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# Aura Engine Development Guide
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This page gives insights on extending Aura Engine internals or through the API.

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<!-- TOC -->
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- [Aura Engine Development Guide](#aura-engine-development-guide)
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    - [AURA Componentes](#aura-componentes)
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    - [Engine Components](#engine-components)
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    - [API](#api)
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    - [Engine Startup Phases](#engine-startup-phases)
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    - [Scheduling](#scheduling)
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    - [More infos for debugging](#more-infos-for-debugging)
        - [Debugging Liquidsoap](#debugging-liquidsoap)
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        - [Tips on configuring the audo interface](#tips-on-configuring-the-audo-interface)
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    - [Read more](#read-more)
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<!-- /TOC -->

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## AURA Componentes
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AURA Engine as part of the AURA Radio Suite uses an modulear architecture
based on a REST API. All external information is retrieved using JSON data-structures.

To get the basic architectural overview, visit the [Aura Meta](https://gitlab.servus.at/autoradio/meta) repository.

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Starting development of engine can be quite tedious, as it requires all most all other AURA components to be up and running.

For example:

    - Steering, to get the main incredient of an play-out engine: schedules (or "timeslots" in Steering terms), 
      which hold the actual information on playlists and their entries.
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    - Dashboard, to have a neat interface, being able to programm the timeslots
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    - Tank, to get the references to audio files and other audio sources. Plus the actual files.

If you need to test and develop against the Engine's API you'll also need to get the `engine-api` project running.

For a start it's recommended to create a general `aura` project folder. In there you start cloning all the sub-projects.
After having all the sub-projects configured, and verified that they are working, take a look at the AURA `meta` project.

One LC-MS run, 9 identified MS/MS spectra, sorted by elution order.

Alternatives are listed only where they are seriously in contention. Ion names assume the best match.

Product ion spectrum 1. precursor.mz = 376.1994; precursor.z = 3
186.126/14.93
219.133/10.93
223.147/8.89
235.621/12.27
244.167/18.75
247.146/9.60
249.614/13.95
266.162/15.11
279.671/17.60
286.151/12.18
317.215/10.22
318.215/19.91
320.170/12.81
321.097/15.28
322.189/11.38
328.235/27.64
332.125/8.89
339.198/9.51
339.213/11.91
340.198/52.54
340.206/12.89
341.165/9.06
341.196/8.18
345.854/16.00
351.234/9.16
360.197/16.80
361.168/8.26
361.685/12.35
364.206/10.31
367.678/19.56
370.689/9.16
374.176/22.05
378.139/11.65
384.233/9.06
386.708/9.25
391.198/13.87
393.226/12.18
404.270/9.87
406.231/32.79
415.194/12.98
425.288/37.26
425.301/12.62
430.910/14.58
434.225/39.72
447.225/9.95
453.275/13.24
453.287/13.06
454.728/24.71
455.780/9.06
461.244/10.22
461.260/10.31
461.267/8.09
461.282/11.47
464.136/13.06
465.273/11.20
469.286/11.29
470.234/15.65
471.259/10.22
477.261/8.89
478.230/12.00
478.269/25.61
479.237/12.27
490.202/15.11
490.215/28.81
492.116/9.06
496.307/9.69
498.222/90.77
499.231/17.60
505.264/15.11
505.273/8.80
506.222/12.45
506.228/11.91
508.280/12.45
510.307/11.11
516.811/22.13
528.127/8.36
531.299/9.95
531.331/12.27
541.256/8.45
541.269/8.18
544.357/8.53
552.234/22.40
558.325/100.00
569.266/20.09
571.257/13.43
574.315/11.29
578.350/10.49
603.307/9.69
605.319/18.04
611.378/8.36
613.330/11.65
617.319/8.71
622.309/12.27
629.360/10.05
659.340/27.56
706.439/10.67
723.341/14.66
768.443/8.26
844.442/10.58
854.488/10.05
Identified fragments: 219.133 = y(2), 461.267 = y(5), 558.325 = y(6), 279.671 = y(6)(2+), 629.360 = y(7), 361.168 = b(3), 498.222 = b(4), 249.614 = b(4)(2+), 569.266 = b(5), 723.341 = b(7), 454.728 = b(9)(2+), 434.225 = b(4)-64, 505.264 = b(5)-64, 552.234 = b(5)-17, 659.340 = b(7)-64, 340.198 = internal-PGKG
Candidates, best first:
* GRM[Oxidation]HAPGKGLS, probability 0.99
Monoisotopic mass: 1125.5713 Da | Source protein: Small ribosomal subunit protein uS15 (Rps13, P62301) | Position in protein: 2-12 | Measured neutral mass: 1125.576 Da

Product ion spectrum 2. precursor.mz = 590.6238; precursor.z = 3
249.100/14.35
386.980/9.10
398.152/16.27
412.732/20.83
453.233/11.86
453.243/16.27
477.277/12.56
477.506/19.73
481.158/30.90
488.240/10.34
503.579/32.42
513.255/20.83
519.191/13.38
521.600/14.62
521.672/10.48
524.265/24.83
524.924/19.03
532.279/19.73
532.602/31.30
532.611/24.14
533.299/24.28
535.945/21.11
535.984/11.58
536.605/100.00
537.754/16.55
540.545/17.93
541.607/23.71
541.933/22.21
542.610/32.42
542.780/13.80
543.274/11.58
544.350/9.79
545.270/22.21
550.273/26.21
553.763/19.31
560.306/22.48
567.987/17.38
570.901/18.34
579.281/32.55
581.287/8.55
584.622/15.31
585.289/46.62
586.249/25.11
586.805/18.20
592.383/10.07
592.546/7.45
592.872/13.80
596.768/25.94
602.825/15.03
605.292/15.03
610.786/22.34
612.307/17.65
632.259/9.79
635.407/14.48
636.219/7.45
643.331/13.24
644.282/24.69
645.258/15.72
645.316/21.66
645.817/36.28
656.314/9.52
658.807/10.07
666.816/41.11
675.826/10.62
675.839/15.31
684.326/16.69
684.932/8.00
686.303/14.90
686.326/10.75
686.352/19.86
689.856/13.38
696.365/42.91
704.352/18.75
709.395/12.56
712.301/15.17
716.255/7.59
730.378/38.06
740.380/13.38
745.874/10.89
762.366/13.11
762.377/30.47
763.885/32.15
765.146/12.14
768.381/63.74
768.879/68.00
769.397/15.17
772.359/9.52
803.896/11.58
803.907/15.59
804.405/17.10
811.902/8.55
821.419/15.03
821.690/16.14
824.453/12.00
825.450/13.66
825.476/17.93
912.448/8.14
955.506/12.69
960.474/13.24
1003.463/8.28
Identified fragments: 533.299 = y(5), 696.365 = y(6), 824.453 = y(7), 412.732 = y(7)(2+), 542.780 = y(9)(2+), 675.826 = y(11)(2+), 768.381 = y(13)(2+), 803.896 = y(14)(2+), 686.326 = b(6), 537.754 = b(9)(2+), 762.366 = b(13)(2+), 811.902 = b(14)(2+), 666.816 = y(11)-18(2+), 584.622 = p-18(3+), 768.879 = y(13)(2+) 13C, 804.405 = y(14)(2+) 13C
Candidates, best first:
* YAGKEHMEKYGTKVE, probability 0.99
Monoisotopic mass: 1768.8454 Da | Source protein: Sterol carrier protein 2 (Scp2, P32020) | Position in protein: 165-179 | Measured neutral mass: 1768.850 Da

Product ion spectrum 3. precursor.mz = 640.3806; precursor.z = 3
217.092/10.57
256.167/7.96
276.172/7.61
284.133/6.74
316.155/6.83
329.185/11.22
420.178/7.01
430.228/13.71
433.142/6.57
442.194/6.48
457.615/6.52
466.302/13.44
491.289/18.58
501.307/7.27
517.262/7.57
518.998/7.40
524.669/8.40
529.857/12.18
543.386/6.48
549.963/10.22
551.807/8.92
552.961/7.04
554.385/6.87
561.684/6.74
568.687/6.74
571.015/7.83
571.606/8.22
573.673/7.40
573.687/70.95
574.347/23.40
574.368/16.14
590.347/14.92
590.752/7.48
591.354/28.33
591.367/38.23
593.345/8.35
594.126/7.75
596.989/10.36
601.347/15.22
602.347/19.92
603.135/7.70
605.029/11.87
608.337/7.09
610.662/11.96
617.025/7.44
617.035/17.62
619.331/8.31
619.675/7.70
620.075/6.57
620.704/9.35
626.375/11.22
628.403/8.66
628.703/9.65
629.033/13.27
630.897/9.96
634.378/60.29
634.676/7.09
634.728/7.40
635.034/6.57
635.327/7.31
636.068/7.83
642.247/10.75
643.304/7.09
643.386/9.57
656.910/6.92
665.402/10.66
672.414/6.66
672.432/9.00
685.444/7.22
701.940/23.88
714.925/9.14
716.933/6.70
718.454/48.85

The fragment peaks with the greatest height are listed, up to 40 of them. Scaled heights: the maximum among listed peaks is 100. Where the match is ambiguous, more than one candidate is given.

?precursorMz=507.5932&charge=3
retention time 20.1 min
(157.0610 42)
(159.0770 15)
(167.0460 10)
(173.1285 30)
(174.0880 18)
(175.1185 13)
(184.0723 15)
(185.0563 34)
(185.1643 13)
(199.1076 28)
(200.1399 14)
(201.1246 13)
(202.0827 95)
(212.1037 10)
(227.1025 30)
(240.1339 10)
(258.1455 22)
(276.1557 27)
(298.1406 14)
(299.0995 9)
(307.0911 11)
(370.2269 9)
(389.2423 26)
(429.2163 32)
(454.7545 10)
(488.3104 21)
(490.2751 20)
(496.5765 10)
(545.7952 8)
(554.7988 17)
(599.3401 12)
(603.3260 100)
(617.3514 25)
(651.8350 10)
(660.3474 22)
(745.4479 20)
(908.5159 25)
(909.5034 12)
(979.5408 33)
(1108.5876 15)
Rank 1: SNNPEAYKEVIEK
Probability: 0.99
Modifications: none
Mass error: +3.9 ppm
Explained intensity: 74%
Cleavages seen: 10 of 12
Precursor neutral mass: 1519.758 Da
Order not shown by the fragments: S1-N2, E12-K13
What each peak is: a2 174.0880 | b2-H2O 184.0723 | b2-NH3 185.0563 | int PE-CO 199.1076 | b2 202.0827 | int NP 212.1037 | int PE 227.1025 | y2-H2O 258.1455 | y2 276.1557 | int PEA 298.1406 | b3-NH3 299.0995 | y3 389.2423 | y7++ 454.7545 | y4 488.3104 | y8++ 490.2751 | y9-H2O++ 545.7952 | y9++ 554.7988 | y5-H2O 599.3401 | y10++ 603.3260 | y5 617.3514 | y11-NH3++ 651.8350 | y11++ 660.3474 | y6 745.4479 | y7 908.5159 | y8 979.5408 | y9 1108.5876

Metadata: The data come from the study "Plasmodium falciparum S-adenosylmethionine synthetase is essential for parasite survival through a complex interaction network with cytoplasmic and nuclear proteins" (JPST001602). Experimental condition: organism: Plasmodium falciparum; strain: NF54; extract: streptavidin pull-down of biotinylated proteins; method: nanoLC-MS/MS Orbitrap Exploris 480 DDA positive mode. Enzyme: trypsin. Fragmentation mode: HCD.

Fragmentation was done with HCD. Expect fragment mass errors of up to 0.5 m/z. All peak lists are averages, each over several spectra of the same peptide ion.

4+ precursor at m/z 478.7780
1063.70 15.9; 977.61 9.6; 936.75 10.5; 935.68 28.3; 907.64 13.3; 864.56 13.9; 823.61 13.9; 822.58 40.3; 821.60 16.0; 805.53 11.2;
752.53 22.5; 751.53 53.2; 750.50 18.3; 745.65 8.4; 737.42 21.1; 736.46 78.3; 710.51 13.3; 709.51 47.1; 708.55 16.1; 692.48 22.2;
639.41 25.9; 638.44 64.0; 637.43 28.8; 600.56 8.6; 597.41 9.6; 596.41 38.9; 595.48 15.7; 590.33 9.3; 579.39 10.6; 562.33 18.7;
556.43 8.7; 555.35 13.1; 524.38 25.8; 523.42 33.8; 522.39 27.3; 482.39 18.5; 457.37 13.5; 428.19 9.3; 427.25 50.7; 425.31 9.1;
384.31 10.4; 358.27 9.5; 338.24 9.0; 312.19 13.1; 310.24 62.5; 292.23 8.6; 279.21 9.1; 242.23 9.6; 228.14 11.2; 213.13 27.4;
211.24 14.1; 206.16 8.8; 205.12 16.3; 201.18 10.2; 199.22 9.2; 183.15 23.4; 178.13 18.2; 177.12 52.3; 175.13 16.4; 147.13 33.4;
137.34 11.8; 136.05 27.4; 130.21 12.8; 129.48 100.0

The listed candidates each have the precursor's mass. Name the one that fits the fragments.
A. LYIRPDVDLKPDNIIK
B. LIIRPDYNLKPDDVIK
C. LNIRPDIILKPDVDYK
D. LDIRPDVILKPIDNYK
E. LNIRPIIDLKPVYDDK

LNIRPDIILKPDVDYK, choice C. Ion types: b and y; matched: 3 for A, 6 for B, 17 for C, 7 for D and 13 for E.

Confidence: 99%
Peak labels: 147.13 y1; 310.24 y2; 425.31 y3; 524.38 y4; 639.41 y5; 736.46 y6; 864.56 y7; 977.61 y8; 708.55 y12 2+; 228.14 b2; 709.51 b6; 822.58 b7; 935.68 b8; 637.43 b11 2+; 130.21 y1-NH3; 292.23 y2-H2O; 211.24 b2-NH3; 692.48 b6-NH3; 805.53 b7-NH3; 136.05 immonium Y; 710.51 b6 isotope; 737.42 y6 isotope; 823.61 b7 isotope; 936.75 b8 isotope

There's a convenience script to start all of the three main dependencies (Steering, Dashboard, Tank) all at once:

```bash
    ~/code/aura/meta$ ./run.sh aura local
```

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## Engine Components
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*...TBD...*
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## API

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You can find the AURA API definition here: https://gitlab.servus.at/autoradio/meta/blob/master/api-definition.md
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OpenAPI definition for Engine API: https://app.swaggerhub.com/apis/AURA-Engine/engine-api/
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## Engine Startup Phases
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When you start Engine the following is happening:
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1. Python `run.py`: Initializes `src/core/engine.py` (The virtual mixer; class for remote-controlling Liquidsoap), Scheduler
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2. Python `run.py`: Start Liquidsoap.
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3. Liquidsoap: When Liquidsoap finished its startup, it creates a socket file as configured in `socket_dir` of `engine.ini`.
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4. Python `src/core/liquidsoap/client.py`: Connects to that socket file.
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5. Python `src/schedulung/scheduler.py`: Continously loads timeslots from the API endpoints, stores them in the local database and starts the playout as per the timeslots.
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## Scheduling

Scheduling is split into multiple phases. Below you see a timeline with one timeslot planned at a certain
point in time and the involved phase before:

```ascii
========================================= [                  Scheduling Window               ] ===========
=======================================================  [        Timeslot Play-out                 ] ====

== (FILESYSTEM A) ========================== [ Preload ] [  Play 4  ] ====================================
== (STREAM A) ========================================== [ Preload ] [ Play 1 ] ==========================
== (LIVE 1) ====================================================== [ Preload ] [ Play 1 ] ================
== (FILESYSTEM B) ========================================================== [ Preload ] [  Play 4  ] ====
```

- **Scheduling Window**: Within the scheduling window any commands for controlling
    the mixer of the soundsystem are prepared and queued.

    Only until the start of the window, timeslots can be updated or removed via external API Endpoints
    (e.g. using Steering or Dashboard). Until here any changes on the timeslot itself will be reflected